Housing market stabilizing as rising interest rates weigh in July
On a seasonally adjusted basis, home sales decreased 0.7% from June to July, a first monthly contraction in six months following the renewed monetary tightening cycle of the Bank of Canada.
On the supply side, new listings jumped 5.6% in July, a fourth consecutive monthly increase. Another sign of a loss of momentum in the real estate market is the proportion of listings cancelled during the month, which is back on the rise, a sign that some sellers are discouraged by recent interest rate hikes.
Overall, active listing increased by 2.5%, the second monthly gain in a row. As a result, the number of months of inventory (active-listings to sales) increased from 3.1 in June to 3.2 in July. This continues to be higher than the trough of 1.7 reached in the pandemic but remains low on a historical basis.
The active-listings to sales ratio is still tighter than its historical average in the majority of Canadian provinces, with only Manitoba indicating a ratio slightly above historical norm.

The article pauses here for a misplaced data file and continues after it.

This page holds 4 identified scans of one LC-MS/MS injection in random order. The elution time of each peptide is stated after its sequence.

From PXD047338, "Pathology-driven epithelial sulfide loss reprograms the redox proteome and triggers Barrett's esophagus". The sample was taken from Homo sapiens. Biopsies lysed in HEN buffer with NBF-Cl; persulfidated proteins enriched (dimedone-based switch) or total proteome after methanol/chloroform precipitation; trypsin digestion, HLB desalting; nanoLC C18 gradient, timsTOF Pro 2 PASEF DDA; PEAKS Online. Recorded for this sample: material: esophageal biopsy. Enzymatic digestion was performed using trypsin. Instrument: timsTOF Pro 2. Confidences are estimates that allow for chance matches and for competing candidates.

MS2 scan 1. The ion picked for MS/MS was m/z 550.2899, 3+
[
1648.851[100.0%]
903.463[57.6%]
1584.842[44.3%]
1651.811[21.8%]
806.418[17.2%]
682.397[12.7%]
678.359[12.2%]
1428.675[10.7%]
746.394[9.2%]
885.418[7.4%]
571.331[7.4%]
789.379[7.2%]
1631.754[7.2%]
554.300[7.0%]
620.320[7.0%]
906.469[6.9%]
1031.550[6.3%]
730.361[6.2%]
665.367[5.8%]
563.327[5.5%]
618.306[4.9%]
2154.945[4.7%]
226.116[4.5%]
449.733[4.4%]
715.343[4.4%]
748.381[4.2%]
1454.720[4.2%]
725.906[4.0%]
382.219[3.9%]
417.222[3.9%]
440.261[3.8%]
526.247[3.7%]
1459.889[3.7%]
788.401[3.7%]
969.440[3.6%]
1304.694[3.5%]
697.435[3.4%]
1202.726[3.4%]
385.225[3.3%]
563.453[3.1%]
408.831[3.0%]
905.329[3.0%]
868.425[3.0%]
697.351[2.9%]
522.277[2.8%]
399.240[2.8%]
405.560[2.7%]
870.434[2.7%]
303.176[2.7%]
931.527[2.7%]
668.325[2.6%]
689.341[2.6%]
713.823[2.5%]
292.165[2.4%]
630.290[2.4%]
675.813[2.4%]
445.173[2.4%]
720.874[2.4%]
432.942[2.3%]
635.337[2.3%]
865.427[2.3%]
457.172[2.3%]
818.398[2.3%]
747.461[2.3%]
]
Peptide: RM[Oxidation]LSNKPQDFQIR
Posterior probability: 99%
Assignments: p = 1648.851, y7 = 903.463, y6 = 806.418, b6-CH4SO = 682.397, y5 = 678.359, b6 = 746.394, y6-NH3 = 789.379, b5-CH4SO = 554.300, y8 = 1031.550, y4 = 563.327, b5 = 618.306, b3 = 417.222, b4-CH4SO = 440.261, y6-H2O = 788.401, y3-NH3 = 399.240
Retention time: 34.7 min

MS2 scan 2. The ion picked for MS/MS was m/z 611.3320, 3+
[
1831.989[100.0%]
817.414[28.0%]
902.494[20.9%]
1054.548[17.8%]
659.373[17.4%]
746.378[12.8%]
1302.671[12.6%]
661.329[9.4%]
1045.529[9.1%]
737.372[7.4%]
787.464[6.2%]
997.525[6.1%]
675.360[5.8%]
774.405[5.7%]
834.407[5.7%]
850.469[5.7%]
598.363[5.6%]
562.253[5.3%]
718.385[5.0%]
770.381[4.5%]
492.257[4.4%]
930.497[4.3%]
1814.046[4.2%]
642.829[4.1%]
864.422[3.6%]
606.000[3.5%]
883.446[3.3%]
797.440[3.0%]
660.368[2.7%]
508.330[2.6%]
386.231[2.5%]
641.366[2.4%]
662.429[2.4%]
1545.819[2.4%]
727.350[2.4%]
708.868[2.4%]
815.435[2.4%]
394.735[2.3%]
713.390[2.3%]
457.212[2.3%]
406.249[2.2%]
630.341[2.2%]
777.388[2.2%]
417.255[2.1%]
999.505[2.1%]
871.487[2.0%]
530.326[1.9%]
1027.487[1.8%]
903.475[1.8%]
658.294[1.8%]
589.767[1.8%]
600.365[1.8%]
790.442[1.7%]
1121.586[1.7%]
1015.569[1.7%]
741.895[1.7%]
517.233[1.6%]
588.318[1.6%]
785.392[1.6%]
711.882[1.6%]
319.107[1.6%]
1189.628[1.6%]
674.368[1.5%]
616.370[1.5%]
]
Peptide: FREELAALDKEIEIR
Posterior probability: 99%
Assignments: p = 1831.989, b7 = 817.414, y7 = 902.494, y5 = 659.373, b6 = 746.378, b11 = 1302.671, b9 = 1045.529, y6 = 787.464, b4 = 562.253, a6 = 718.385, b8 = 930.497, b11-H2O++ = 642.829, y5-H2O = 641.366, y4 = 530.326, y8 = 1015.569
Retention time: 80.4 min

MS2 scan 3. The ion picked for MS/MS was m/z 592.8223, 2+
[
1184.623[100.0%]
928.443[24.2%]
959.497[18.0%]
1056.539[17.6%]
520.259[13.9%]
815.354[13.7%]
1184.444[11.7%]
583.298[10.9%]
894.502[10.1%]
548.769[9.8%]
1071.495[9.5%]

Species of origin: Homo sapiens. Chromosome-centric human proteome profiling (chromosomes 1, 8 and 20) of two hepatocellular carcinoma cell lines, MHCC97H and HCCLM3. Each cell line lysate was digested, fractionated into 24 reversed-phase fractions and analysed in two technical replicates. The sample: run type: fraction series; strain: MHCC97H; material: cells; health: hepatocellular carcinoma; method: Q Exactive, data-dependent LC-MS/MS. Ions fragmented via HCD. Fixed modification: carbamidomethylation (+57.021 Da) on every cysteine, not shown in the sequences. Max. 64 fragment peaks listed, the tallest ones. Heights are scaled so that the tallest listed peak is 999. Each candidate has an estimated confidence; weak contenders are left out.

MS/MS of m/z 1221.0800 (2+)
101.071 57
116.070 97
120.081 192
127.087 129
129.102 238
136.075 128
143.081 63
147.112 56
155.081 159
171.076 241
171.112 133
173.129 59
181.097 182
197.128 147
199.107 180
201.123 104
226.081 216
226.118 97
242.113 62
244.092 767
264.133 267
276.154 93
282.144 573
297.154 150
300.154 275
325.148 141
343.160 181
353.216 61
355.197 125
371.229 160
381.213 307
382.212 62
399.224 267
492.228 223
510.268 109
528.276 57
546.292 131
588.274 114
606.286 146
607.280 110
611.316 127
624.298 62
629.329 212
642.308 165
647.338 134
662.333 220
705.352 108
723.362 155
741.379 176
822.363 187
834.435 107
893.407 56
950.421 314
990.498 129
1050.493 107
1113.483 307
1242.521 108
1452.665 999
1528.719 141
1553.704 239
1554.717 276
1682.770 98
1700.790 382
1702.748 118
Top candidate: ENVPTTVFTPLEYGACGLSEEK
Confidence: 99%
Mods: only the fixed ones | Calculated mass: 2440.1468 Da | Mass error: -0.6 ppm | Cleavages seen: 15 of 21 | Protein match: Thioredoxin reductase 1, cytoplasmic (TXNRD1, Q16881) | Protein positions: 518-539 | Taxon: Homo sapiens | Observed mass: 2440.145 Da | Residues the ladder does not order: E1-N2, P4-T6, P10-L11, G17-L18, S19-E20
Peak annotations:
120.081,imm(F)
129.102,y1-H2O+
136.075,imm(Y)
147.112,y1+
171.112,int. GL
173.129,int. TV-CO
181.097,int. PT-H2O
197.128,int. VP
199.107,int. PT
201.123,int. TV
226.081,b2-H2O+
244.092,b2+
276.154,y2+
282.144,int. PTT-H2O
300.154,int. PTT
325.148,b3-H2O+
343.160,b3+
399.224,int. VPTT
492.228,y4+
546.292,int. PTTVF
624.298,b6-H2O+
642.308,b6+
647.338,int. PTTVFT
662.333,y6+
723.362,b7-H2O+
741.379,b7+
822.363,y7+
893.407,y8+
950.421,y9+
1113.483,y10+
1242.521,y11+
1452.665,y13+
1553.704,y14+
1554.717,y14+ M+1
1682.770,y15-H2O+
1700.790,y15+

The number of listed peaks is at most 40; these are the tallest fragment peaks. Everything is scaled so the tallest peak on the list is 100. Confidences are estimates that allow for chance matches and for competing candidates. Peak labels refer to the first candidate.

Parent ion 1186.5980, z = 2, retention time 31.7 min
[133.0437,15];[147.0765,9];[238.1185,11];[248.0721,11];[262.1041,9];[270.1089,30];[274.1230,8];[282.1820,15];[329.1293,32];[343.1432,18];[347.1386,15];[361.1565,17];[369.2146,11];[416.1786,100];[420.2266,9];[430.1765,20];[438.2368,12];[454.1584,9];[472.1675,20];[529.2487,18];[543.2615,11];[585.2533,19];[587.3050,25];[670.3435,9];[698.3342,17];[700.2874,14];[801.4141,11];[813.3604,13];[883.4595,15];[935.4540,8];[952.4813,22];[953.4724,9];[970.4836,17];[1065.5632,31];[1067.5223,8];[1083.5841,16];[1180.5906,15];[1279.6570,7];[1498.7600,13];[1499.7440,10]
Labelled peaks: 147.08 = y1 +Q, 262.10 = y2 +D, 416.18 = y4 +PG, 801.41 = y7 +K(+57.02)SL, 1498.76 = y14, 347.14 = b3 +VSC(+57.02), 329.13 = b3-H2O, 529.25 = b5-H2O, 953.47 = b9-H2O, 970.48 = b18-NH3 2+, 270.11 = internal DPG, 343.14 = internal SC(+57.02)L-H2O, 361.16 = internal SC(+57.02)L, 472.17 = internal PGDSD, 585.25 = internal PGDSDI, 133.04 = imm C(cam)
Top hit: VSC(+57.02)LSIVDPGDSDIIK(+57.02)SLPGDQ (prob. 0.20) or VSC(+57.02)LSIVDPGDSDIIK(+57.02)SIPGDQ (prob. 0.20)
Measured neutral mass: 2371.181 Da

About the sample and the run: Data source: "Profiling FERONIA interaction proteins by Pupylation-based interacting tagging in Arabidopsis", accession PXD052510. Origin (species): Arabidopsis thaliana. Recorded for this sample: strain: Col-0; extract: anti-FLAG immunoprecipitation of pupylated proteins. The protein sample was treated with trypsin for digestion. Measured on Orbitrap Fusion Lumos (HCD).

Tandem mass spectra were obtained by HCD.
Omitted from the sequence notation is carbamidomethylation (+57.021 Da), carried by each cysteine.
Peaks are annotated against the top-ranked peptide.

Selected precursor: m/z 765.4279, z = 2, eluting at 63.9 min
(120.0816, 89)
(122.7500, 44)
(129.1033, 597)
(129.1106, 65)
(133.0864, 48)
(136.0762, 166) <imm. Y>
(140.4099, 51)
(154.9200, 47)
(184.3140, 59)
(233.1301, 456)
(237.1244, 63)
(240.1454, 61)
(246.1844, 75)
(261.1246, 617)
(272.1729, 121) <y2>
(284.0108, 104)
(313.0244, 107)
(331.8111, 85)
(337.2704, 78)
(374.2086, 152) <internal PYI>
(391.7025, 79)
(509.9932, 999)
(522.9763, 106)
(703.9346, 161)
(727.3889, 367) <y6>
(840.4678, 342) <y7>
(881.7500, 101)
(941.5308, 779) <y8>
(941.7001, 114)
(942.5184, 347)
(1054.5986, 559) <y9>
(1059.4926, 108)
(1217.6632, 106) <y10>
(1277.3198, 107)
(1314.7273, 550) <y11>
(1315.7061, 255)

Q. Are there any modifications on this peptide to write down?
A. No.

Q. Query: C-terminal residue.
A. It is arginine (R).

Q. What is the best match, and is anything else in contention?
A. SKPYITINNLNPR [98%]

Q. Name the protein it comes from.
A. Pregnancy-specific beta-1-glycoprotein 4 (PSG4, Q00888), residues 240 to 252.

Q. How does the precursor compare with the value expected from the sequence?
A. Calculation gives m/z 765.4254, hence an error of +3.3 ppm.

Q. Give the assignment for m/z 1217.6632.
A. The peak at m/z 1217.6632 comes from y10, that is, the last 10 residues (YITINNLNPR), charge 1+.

Housing starts in Canada decreased in July (-28.5 to 255.0K, seasonally adjusted and annualized), beating consensus expectations calling for a 244K print. This decline follows the strongest growth ever recorded the previous month. Decreases in housing starts were seen in Ontario (-21.8K to 99.5K), British Columbia (-15.2K to 50.7K), Nova Scotia (-8.1K to 5.8K) and Saskatchewan (-1.9K to 5.3K). Meanwhile, increases were registered in Alberta (+11.9K to 38.5K), Quebec (+3.1K to 38.0K), Manitoba (+2.1K to 10K), New Brunswick (+0.6K to 5.0K), P.E.I. (+0.6K to 1.2K), while starts in Newfoundland (+0.1K to 1.1K) remained essentially unchanged.
The Teranet National Bank Composite National House Price Index rose by 2.4% in July after seasonal adjustment. Eight of the 11 markets in the composite index were up during the month: Halifax (+4.9%), Hamilton (+4.4%), Vancouver (+3.9%), Toronto (+3.5%), Victoria (+1.6%), Winnipeg (+1.3%), Ottawa-Gatineau (+0.6%) and Edmonton (+0.3%). Conversely, prices fell in Quebec City (-1.2%), Montreal (-0.9%) and Calgary (-0.3%).